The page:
Tuesday, January 31, 2023

Notes For January 31st, 2023

This Day In Literary History

On January 31st, 1923, the legendary American writer Norman Mailer was born in New York City. He enrolled at Harvard University in 1939 (at the age of 16) to study aeronautical engineering. During his freshman year, his first short story was published.

After Mailer graduated in 1943, he was drafted into the U.S. Army, where he served as a cook for the 112th Cavalry in the Philippines. Though he wouldn't see much combat during World War II, his experience in the Army would inspire him to write his classic debut novel.

The Naked and the Dead (1948), set during an Allied invasion of a fictional island in the South Pacific, was a breakthrough novel that painted an incredibly realistic, warts-and-all portrait of American soldiers at war. Not only were the horrors of war graphically depicted, so was the language of the men fighting it.

Mailer's original draft was peppered with numerous uses of the word fuck and its variants. Fearing legal trouble, his publisher demanded that he censor the manuscript. Rather than cut out the word, Mailer famously changed it to fug instead. It sounded exactly like the obscenity, though it wasn't an obscene word.

With his fourth novel, An American Dream (1964), Mailer paid tribute to the legendary writers of the past by publishing it first in a serialized format, over an eight month period, in Esquire magazine.

Featuring a poetic narrative rich in metaphor, the novel told the story of Stephen Rojack, a war hero and ex-congressman turned sensationalist talk show host. Estranged from his wife, a society woman, Rojack ends up murdering her in a drunken rage. He stages the crime scene to look like a suicide.

From there, Rojack descends into a sleazy, surreal world of jazz clubs and bars, and gets mixed up in mafia intrigue as he tries to avoid the suspicion that's closing in on him. He also begins to lose his mind. This nightmare is a metaphor for the so-called American dream.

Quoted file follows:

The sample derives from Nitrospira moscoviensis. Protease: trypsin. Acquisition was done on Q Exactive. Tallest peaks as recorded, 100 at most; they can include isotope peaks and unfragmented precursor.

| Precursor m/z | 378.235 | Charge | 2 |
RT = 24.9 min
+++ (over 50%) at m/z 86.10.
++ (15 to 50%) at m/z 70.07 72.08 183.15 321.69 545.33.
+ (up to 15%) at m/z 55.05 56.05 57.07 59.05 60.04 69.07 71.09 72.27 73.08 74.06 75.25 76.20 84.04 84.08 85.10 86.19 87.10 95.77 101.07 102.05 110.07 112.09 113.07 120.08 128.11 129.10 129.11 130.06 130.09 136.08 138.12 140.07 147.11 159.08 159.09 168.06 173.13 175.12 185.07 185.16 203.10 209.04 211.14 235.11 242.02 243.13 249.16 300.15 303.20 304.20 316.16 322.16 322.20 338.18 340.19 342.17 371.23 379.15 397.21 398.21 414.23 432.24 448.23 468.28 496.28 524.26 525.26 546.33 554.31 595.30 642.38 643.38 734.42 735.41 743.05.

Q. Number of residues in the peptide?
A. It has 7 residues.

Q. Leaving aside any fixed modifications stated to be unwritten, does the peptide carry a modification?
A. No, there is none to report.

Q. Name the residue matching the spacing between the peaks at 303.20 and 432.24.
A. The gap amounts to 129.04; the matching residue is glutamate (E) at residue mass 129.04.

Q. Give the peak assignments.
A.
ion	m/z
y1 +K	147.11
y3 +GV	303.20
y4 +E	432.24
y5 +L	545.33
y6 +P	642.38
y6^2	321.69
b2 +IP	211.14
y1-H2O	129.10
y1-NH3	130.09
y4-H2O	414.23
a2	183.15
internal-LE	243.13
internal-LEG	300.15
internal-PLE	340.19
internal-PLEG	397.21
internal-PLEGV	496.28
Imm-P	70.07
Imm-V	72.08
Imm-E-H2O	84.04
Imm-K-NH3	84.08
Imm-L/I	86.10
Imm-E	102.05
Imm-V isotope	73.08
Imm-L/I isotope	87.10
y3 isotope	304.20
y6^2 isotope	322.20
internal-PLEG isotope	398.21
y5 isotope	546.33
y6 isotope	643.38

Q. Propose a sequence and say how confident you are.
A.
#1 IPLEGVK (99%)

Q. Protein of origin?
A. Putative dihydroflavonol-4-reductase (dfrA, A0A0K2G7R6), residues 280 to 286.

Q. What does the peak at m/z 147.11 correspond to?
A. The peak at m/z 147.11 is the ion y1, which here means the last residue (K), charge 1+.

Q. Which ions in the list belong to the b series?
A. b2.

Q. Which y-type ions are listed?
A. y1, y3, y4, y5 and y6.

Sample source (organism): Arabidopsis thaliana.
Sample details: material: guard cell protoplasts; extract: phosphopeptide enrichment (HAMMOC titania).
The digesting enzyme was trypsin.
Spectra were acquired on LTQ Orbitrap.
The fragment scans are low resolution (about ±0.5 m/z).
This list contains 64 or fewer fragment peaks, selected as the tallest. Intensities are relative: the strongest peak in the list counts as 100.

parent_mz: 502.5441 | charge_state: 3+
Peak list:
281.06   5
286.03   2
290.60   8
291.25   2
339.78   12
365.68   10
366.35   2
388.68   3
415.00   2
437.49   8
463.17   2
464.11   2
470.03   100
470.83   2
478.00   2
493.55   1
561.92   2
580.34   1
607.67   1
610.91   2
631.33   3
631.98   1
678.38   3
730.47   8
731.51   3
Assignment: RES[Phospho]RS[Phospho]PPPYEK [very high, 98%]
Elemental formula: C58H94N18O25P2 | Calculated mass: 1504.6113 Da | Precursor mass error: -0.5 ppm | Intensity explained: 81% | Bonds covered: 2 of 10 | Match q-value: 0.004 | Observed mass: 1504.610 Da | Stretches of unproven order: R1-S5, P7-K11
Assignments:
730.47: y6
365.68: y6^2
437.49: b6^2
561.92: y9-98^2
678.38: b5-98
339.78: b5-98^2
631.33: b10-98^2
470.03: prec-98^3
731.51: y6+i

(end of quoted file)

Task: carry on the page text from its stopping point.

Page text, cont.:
An American Dream was blasted by feminist critic Kate Millett in her famous book Sexual Politics (1970), a groundbreaking study of the treatment of women in literature. Not only did she accuse Norman Mailer of misogyny, she leveled the same charge against Henry Miller and D.H. Lawrence. Millett's book received mixed reviews.

Another of Mailer's memorable novels was The Executioner's Song (1979), which was based on the true story of Gary Gilmore, the first man executed after a conservative Supreme Court reinstated capital punishment in 1976.

Gary Gilmore was a career criminal who robbed and murdered two people in two separate incidents on the same night in July of 1976. Convicted of both murders, Gilmore, who was 35 years old, declared to the court that he wanted to be executed rather than spend the rest of his life in prison.

Gilmore was sentenced to death, but the legal process entitled him to appeal the sentence as well as his conviction. When his court-appointed attorneys began working on an appeal, Gilmore fought them for his right to be executed. The attorneys continued to defy and defend their client.

Gilmore would get his wish. Though his attorneys had won three stays of execution for him, their appeals were ultimately denied, and Gary Gilmore was executed by firing squad in January of 1977. The Executioner's Song would win Norman Mailer a Pulitzer Prize.